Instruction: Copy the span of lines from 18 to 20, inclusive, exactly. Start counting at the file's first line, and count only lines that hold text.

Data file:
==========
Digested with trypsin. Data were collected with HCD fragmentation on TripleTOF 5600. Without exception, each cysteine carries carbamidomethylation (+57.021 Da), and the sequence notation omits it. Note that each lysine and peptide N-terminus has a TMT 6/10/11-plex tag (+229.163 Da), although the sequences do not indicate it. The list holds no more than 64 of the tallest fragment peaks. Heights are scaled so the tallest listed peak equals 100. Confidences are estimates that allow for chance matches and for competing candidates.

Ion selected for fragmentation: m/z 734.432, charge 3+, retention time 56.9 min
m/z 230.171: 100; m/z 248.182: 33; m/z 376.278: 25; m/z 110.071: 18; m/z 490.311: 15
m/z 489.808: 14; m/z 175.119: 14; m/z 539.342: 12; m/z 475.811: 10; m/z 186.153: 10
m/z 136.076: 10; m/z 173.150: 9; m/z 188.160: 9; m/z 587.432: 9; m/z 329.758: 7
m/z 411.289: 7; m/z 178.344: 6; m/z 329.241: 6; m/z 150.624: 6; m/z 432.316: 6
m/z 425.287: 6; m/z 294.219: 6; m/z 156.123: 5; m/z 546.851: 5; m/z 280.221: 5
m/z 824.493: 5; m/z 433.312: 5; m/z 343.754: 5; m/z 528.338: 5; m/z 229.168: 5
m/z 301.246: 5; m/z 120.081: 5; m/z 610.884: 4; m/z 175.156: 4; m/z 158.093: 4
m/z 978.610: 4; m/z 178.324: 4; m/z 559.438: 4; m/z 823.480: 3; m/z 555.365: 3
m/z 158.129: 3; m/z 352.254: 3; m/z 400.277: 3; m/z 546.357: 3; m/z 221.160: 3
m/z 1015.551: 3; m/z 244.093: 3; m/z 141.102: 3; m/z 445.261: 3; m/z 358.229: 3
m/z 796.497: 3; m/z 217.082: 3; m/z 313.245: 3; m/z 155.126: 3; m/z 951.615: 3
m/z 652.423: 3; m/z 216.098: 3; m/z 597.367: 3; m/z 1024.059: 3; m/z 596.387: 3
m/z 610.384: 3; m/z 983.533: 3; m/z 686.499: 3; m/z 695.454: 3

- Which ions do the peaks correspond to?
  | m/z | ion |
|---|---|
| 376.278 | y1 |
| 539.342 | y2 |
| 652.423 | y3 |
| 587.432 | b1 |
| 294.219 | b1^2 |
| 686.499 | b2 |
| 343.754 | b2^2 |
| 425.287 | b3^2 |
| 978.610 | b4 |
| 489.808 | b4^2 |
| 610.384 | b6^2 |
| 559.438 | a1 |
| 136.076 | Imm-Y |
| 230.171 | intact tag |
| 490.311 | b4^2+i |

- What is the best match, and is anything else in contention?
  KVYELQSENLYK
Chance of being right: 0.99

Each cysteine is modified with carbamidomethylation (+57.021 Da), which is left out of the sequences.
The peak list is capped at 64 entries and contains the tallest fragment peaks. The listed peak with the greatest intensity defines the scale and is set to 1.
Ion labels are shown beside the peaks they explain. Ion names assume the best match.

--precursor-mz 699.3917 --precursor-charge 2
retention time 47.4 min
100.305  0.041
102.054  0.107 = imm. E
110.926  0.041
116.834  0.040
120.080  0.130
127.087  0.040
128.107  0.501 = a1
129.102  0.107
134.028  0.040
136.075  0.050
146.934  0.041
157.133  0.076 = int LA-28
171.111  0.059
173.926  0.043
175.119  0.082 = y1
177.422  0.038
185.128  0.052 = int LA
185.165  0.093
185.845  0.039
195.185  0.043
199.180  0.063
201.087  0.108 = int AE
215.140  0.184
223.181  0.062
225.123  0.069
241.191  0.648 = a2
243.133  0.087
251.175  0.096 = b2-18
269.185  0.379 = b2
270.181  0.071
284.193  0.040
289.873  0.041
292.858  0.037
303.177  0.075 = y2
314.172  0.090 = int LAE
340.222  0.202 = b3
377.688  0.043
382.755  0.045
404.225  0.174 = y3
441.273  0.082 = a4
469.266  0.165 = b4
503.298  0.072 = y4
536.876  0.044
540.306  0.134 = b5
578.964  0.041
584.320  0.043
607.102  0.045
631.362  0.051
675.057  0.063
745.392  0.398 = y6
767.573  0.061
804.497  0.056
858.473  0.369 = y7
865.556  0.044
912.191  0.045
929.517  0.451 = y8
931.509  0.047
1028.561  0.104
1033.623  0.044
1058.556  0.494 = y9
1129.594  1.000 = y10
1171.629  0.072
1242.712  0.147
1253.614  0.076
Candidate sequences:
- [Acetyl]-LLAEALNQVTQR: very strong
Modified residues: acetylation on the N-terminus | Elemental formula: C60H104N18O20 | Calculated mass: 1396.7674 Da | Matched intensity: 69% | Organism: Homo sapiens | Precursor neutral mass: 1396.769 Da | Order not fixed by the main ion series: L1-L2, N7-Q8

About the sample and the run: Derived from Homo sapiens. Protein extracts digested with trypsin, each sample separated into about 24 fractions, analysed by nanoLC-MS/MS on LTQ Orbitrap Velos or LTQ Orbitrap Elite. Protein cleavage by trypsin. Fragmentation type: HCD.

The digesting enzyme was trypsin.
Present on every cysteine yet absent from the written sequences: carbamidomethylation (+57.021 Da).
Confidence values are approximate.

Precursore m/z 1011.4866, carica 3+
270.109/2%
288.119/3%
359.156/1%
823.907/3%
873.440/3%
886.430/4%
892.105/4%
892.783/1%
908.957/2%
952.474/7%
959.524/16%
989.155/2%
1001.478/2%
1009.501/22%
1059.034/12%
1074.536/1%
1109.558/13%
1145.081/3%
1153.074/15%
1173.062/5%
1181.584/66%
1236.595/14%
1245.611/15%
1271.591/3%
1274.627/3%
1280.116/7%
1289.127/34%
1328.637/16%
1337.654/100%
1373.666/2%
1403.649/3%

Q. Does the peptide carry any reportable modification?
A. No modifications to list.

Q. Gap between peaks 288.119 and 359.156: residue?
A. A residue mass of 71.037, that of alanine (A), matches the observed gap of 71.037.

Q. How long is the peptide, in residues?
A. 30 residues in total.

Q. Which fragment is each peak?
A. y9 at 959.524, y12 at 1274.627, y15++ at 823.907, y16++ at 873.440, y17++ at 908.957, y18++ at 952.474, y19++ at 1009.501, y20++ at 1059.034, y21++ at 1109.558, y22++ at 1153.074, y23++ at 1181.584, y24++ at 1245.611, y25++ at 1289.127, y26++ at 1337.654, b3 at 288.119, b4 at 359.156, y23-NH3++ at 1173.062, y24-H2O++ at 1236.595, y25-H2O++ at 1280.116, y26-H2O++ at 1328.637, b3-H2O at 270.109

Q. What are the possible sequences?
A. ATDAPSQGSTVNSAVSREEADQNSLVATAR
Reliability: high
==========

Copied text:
|---|---|
| 376.278 | y1 |
| 539.342 | y2 |